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GOOGLE MORSE CODE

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Confused by Google’s logo today? The Internet search site is honoring Samuel Morse’s birthday, the inventor of Morse Code!

Born April 27, 1791 in Massachusetts, he went on to attend Yale University. Morse was first known for being a talented artist, earning much of his money during school from painting. Upon graduation, he spent over twenty years developing his artistic skills and living off of commissions.

It was not until 1832, at the age of 41, did Morse meet Charles Thomas Jackson, an expert on electromagnetism. After spending time with Jackson, Morse developed the idea of the single wire telegraph. However, it took many years for the communication method to be adopted. In 1842, Morse resorted to traveling to Washington, DC to demonstrate for Congressmen by stringing a wire between two rooms in the Capitol and sending messages.

Although Morse Code soon became the standard method of swift long-distance communication, Morse never felt properly recognized by the US government. It was not until 1871, a year before his death, that a statue of Morse was unveiled in New York’s Central Park. And yet his creation is still widely known today, most popularly through the distress signal SOS.

Google often puts up special “Google Doodles” commemorating certain dates. Common holidays such as Valentine’s Day and the Fourth of July get special logos for the day, as do lesser known anniversaries such as Dr. Seuss’ birthday and Teacher’s Day.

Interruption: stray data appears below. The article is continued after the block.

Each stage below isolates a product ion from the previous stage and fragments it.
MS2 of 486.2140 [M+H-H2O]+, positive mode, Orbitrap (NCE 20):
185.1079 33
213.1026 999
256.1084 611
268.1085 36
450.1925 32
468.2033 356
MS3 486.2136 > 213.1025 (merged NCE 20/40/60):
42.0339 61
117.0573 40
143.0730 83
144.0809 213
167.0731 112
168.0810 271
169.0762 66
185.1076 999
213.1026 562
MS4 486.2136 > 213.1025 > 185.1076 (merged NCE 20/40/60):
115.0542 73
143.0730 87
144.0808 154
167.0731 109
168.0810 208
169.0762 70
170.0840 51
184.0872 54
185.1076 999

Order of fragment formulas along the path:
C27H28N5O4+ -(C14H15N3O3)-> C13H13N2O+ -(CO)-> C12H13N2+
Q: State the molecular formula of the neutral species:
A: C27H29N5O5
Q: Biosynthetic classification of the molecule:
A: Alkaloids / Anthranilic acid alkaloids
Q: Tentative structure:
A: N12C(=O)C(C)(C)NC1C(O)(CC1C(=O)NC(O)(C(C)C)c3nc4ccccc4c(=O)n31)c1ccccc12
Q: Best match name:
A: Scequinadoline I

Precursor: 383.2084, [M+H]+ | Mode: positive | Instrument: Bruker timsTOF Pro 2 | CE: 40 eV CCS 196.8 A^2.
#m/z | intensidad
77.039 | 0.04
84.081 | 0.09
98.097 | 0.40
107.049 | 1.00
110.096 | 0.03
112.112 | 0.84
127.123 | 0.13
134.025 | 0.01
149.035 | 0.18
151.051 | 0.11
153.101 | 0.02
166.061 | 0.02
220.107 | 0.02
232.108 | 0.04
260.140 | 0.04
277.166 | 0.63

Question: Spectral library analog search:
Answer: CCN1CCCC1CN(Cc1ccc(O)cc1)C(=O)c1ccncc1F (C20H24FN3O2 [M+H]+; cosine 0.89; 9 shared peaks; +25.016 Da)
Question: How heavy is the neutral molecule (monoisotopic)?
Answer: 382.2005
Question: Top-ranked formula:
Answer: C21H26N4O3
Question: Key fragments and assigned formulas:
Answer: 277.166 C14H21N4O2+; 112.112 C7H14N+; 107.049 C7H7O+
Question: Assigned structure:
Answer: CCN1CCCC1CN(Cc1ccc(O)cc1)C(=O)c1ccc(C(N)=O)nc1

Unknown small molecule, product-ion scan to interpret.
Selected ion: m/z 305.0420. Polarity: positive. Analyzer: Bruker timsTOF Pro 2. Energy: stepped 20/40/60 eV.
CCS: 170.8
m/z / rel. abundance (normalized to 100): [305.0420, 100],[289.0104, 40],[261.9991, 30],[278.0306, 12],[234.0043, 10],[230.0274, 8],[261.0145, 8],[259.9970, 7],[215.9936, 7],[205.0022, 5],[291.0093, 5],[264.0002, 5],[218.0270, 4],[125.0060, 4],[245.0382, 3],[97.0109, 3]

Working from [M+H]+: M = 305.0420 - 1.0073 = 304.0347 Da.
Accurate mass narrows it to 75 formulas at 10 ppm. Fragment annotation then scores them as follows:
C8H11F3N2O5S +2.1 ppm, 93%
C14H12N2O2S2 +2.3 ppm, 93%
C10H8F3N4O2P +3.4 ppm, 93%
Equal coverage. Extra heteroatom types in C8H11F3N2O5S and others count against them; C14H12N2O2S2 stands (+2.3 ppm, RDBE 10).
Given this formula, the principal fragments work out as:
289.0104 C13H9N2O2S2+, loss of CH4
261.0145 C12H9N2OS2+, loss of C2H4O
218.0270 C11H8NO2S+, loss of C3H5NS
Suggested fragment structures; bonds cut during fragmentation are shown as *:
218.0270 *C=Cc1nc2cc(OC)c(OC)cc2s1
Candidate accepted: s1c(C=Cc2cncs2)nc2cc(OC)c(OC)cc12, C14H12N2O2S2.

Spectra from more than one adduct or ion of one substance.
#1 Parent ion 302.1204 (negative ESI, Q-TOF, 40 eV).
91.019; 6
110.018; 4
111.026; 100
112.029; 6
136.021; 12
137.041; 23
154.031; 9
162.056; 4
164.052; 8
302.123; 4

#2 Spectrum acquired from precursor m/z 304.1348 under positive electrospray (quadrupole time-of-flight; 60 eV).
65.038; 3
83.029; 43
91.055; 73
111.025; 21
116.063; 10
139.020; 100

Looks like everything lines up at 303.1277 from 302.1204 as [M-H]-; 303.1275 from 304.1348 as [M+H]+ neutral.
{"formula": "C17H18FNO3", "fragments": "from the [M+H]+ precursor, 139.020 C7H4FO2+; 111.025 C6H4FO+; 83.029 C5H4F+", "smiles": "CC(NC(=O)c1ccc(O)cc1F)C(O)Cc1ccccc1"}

.– .- -. – / – — / – .-. .- -. … .-.. .- – . / .. -. – — / — — .-. … . / -.-. — -.. . ..–..   (Want to translate into Morse Code?) Check out this translator, which gives you the Code, as well as how it sounds!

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5 thoughts on “GOOGLE MORSE CODE”

  1. Let's not forget Morse's long-time assistant and major contributor Alfred Vale, who, under the direction of Morse, sent the first trans-Atlantic morse code message from an old barn in Morris Plains, NJ. The barn is largely unnoticed by the residents, although it stands across the street from the Alfred Vale Elementary School. I would be willing to bet that none of the teachers in the school know who Alfred Vale was…..he at least deserves honorable mention if we are to mention Jackson.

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  2. Morse code is no longer used by ships to talk to each other, of course, but it remains a handy skill to have. After all, if you are ever held hostage you be unable to use the internet to communicate with fellow captives in other rooms, but Morse code tapped on to a heating pipe will convey your messages – assuming that the other person understands it, too. So get learning! It's actually surprisingly easy to master.

    Son of a World War II signaller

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  3. We don't need to honor the man's beliefs. They were different times. People are often products of their parents beliefs. Yes, prejudiced is an ugly thing.
    We are honoring his accomplishments which led to wireless communications.
    Often the brightest men are ignorant of social interactions and understanding of simple or obvious (to us) respect of cultures.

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